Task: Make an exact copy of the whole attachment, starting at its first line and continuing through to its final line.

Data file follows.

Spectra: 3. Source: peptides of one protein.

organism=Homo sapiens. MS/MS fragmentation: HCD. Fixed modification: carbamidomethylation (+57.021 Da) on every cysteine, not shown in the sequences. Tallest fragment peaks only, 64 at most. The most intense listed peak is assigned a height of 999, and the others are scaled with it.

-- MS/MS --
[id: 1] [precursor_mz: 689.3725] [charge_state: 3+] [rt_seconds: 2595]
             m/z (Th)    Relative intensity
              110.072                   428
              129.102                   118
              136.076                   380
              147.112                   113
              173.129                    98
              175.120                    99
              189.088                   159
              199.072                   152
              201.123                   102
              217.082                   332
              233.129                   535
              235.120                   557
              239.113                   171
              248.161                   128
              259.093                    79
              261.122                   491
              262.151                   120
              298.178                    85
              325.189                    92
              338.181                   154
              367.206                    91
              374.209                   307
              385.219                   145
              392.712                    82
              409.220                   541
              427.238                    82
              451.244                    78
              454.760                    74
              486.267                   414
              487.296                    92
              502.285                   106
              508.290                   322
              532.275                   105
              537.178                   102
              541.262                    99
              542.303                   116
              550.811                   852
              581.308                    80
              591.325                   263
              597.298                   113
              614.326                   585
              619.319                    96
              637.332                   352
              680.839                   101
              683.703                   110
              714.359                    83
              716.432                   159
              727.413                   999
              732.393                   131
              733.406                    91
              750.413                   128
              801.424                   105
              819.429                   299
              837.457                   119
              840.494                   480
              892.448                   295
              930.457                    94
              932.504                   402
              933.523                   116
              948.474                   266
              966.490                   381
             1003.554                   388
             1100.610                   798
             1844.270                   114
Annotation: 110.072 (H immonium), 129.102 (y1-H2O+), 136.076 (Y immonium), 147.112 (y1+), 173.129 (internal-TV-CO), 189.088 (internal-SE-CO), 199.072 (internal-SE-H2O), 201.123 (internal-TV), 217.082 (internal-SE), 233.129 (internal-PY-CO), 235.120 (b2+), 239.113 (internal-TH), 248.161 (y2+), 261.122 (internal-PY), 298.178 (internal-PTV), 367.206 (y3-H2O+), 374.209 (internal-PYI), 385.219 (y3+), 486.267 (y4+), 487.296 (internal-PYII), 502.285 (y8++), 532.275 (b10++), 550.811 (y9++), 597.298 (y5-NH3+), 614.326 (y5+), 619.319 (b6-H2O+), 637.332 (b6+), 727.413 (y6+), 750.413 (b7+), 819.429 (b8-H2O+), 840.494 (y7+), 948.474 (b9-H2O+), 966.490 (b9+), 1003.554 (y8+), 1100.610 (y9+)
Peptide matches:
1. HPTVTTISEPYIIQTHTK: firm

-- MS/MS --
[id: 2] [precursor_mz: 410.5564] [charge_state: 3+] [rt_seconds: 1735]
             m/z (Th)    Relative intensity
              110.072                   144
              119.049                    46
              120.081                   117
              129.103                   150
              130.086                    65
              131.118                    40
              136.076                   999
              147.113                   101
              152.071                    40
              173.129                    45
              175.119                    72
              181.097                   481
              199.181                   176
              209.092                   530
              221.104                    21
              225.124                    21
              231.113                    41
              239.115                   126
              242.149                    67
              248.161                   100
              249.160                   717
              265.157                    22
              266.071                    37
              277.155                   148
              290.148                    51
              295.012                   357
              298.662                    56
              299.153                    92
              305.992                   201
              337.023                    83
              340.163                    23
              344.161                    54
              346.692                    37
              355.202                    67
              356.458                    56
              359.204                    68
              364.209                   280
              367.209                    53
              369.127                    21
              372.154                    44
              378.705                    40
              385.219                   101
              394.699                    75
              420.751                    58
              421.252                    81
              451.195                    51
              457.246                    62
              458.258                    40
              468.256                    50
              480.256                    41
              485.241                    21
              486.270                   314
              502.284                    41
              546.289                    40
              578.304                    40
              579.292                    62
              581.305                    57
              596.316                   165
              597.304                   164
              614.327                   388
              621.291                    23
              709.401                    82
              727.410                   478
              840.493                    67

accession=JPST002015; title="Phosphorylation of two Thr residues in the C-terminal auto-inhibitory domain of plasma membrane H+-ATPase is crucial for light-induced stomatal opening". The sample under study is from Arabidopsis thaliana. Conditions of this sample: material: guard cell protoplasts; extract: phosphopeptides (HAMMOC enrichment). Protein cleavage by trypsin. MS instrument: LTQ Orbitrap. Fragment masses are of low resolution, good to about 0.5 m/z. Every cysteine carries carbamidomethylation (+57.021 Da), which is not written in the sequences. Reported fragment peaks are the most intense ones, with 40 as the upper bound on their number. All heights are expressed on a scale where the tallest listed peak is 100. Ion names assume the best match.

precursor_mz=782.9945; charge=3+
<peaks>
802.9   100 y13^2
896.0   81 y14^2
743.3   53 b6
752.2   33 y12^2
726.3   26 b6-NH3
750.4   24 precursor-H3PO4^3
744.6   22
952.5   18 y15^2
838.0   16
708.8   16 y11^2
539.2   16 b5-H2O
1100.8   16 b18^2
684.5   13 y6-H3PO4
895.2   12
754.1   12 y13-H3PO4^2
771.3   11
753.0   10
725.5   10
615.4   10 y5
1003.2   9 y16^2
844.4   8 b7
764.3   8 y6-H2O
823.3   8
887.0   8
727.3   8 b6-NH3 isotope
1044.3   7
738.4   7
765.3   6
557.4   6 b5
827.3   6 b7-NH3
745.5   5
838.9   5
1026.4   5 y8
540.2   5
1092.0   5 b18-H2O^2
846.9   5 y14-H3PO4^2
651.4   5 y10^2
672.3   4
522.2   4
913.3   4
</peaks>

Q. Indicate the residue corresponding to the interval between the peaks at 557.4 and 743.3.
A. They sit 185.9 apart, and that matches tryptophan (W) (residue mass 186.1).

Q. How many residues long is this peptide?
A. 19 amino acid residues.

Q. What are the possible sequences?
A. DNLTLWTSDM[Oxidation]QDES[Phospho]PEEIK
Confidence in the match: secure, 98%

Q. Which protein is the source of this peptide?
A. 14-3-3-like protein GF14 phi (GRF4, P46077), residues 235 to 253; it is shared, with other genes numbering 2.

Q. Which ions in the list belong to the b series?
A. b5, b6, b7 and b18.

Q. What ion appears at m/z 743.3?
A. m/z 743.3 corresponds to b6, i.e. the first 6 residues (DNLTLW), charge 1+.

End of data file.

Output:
Spectra: 3. Source: peptides of one protein.

organism=Homo sapiens. MS/MS fragmentation: HCD. Fixed modification: carbamidomethylation (+57.021 Da) on every cysteine, not shown in the sequences. Tallest fragment peaks only, 64 at most. The most intense listed peak is assigned a height of 999, and the others are scaled with it.

-- MS/MS --
[id: 1] [precursor_mz: 689.3725] [charge_state: 3+] [rt_seconds: 2595]
             m/z (Th)    Relative intensity
              110.072                   428
              129.102                   118
              136.076                   380
              147.112                   113
              173.129                    98
              175.120                    99
              189.088                   159
              199.072                   152
              201.123                   102
              217.082                   332
              233.129                   535
              235.120                   557
              239.113                   171
              248.161                   128
              259.093                    79
              261.122                   491
              262.151                   120
              298.178                    85
              325.189                    92
              338.181                   154
              367.206                    91
              374.209                   307
              385.219                   145
              392.712                    82
              409.220                   541
              427.238                    82
              451.244                    78
              454.760                    74
              486.267                   414
              487.296                    92
              502.285                   106
              508.290                   322
              532.275                   105
              537.178                   102
              541.262                    99
              542.303                   116
              550.811                   852
              581.308                    80
              591.325                   263
              597.298                   113
              614.326                   585
              619.319                    96
              637.332                   352
              680.839                   101
              683.703                   110
              714.359                    83
              716.432                   159
              727.413                   999
              732.393                   131
              733.406                    91
              750.413                   128
              801.424                   105
              819.429                   299
              837.457                   119
              840.494                   480
              892.448                   295
              930.457                    94
              932.504                   402
              933.523                   116
              948.474                   266
              966.490                   381
             1003.554                   388
             1100.610                   798
             1844.270                   114
Annotation: 110.072 (H immonium), 129.102 (y1-H2O+), 136.076 (Y immonium), 147.112 (y1+), 173.129 (internal-TV-CO), 189.088 (internal-SE-CO), 199.072 (internal-SE-H2O), 201.123 (internal-TV), 217.082 (internal-SE), 233.129 (internal-PY-CO), 235.120 (b2+), 239.113 (internal-TH), 248.161 (y2+), 261.122 (internal-PY), 298.178 (internal-PTV), 367.206 (y3-H2O+), 374.209 (internal-PYI), 385.219 (y3+), 486.267 (y4+), 487.296 (internal-PYII), 502.285 (y8++), 532.275 (b10++), 550.811 (y9++), 597.298 (y5-NH3+), 614.326 (y5+), 619.319 (b6-H2O+), 637.332 (b6+), 727.413 (y6+), 750.413 (b7+), 819.429 (b8-H2O+), 840.494 (y7+), 948.474 (b9-H2O+), 966.490 (b9+), 1003.554 (y8+), 1100.610 (y9+)
Peptide matches:
1. HPTVTTISEPYIIQTHTK: firm

-- MS/MS --
[id: 2] [precursor_mz: 410.5564] [charge_state: 3+] [rt_seconds: 1735]
             m/z (Th)    Relative intensity
              110.072                   144
              119.049                    46
              120.081                   117
              129.103                   150
              130.086                    65
              131.118                    40
              136.076                   999
              147.113                   101
              152.071                    40
              173.129                    45
              175.119                    72
              181.097                   481
              199.181                   176
              209.092                   530
              221.104                    21
              225.124                    21
              231.113                    41
              239.115                   126
              242.149                    67
              248.161                   100
              249.160                   717
              265.157                    22
              266.071                    37
              277.155                   148
              290.148                    51
              295.012                   357
              298.662                    56
              299.153                    92
              305.992                   201
              337.023                    83
              340.163                    23
              344.161                    54
              346.692                    37
              355.202                    67
              356.458                    56
              359.204                    68
              364.209                   280
              367.209                    53
              369.127                    21
              372.154                    44
              378.705                    40
              385.219                   101
              394.699                    75
              420.751                    58
              421.252                    81
              451.195                    51
              457.246                    62
              458.258                    40
              468.256                    50
              480.256                    41
              485.241                    21
              486.270                   314
              502.284                    41
              546.289                    40
              578.304                    40
              579.292                    62
              581.305                    57
              596.316                   165
              597.304                   164
              614.327                   388
              621.291                    23
              709.401                    82
              727.410                   478
              840.493                    67

accession=JPST002015; title="Phosphorylation of two Thr residues in the C-terminal auto-inhibitory domain of plasma membrane H+-ATPase is crucial for light-induced stomatal opening". The sample under study is from Arabidopsis thaliana. Conditions of this sample: material: guard cell protoplasts; extract: phosphopeptides (HAMMOC enrichment). Protein cleavage by trypsin. MS instrument: LTQ Orbitrap. Fragment masses are of low resolution, good to about 0.5 m/z. Every cysteine carries carbamidomethylation (+57.021 Da), which is not written in the sequences. Reported fragment peaks are the most intense ones, with 40 as the upper bound on their number. All heights are expressed on a scale where the tallest listed peak is 100. Ion names assume the best match.

precursor_mz=782.9945; charge=3+
<peaks>
802.9   100 y13^2
896.0   81 y14^2
743.3   53 b6
752.2   33 y12^2
726.3   26 b6-NH3
750.4   24 precursor-H3PO4^3
744.6   22
952.5   18 y15^2
838.0   16
708.8   16 y11^2
539.2   16 b5-H2O
1100.8   16 b18^2
684.5   13 y6-H3PO4
895.2   12
754.1   12 y13-H3PO4^2
771.3   11
753.0   10
725.5   10
615.4   10 y5
1003.2   9 y16^2
844.4   8 b7
764.3   8 y6-H2O
823.3   8
887.0   8
727.3   8 b6-NH3 isotope
1044.3   7
738.4   7
765.3   6
557.4   6 b5
827.3   6 b7-NH3
745.5   5
838.9   5
1026.4   5 y8
540.2   5
1092.0   5 b18-H2O^2
846.9   5 y14-H3PO4^2
651.4   5 y10^2
672.3   4
522.2   4
913.3   4
</peaks>

Q. Indicate the residue corresponding to the interval between the peaks at 557.4 and 743.3.
A. They sit 185.9 apart, and that matches tryptophan (W) (residue mass 186.1).

Q. How many residues long is this peptide?
A. 19 amino acid residues.

Q. What are the possible sequences?
A. DNLTLWTSDM[Oxidation]QDES[Phospho]PEEIK
Confidence in the match: secure, 98%

Q. Which protein is the source of this peptide?
A. 14-3-3-like protein GF14 phi (GRF4, P46077), residues 235 to 253; it is shared, with other genes numbering 2.

Q. Which ions in the list belong to the b series?
A. b5, b6, b7 and b18.

Q. What ion appears at m/z 743.3?
A. m/z 743.3 corresponds to b6, i.e. the first 6 residues (DNLTLW), charge 1+.